As part of my participation in My 500 words, I am posting what I write each day. Today I’m beginning the backstory of a minor character in my novel, Sidewinder.
“Roy’s a good boy,” said Roy’s parents, and just about everyone agreed. Roy didn’t mind it too much either. The youngest of the family, his older siblings had gone their own way and done their own thing. One had joined the Space Marines and was an officer on a medical ship, another worked in an orbiting station. After graduating high school, Roy stayed home and took care of things.
In the year 2257, Morristown, New Jersey was considered part of the East Coast City. The furthest Roy got was New York City, and that was only for work. He was in his early 20’s by then, a minor purchaser for a medium sized company. The boss thought a face to face meeting was in order and booked Roy to travel the short trip. During the ride, Roy looked out his window and saw farmlands tucked around the city dwellings. He saw animals, including horses.
During his meeting, Roy thought about horses and open land. During small talk with his boss, he mentioned it, and his boss talked about the ranch her family owned in Texas. If Roy wanted to, he could come out for his vacation and experience it all. Roy said he’d love to.
But back at home, his parents needed care. Their home needed upkeep, and it was actually hard to get away from work. And in a few more years, Roy married Delilah.
They lived in the same house with his parents. Delilah was a designer, and Roy loved her artistic sense. When his parents passed away a year from each other, Roy asked his wife if they wanted to move to Texas or some other place where there might be open country and perhaps even horses. She said she would love to. But they never did.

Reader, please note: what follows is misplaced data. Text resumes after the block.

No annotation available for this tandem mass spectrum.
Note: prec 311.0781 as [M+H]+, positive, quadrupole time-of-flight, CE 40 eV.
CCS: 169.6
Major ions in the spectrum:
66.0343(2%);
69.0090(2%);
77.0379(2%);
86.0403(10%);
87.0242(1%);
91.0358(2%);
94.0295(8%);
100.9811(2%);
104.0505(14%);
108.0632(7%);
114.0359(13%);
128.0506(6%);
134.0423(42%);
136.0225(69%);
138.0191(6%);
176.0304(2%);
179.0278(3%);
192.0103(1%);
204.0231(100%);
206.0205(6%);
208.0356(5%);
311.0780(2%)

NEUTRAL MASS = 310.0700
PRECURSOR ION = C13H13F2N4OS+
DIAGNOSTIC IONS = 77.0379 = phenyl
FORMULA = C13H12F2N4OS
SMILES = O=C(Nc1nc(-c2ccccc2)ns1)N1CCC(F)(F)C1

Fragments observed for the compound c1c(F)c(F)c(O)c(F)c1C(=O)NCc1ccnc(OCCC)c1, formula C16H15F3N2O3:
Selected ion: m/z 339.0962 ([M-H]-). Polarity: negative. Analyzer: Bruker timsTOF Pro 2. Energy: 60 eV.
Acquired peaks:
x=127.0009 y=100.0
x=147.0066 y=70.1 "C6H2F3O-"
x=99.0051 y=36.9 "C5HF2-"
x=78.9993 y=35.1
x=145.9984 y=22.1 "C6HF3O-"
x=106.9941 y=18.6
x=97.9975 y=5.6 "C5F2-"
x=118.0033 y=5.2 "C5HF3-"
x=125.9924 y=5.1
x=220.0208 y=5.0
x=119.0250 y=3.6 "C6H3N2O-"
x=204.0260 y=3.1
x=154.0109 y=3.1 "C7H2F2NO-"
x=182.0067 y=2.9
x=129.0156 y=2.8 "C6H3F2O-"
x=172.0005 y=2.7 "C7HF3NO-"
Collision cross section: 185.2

Work happened. Delilah was never in the best of health. They stayed married and never had children, only dogs. Roy retired at 50, but went back into work once in a while to train. They had a good sized savings by then, and they both wanted to move.
They thought New Mexico would be nice. Working with agents, they found a homestead to live on where Delilah would be able experience Native American artwork firsthand. It was all set. Then Delilah’s health grew worse. When it was clear that she would not live much longer, they talked. She urged Roy to go to New Mexico still, start a new life, get some horses. He told her he would.
Delilah passed away when Roy was 52. Roy knew more than anything, he wanted to leave the East Coast of North America. But New Mexico seemed too close, so did Australia and even Mars. He wanted to get as far away as he could.
Roy did a little research. There was a war happening at the time with several planets involved. But there were quiet places too. Indus IV was a planet far away. To get there, spaceships had to make two jumps, which made this world less traveled. Its year lasted 20 Earth years, with a hostile seven-year winter. But Indus IV was a frontier planet. There were sprawling, wide open spaces and horses.
Roy sold everything he owned including almost every stitch of clothing. He bought more rugged clothes and a tan cowboy hat. Days before his 52nd birthday, Roy Calhoon left Earth forever. He arrived on Indus IV just as its winter was ending. Despite the war moving into this part of the galaxy, people on the planet were optimistic. No-one knew him. For all they knew, Roy was an old seasoned cowboy.
Roy bought a tract of land out in The Dunes, halfway between the spaceport and Wonder Valley, the planet’s biggest town. He built a homestead with a small farm, beehives and horses.
Roy lived there for an Indus year. He made new friends, and before the long winter hit, he took a second wife. The marriage lasted about as long as the winter, and when spring came, she was gone. But something else happened in the spring. Roy had a new neighbor.
Burl Appleton had managed to get a spaceship, a flying saucer in fact, embedded into the side of a dune. He had turned it into a genuine western saloon. Roy and Burl got along just fine. The saloon got its name from the class of ship, the ship that would have won the war, had not the traitor Jarlath Ivanpah given one to the enemy. The name of the ship had become synonymous with the word traitor. Still Burl gave that name to his Saloon. Sidewinder.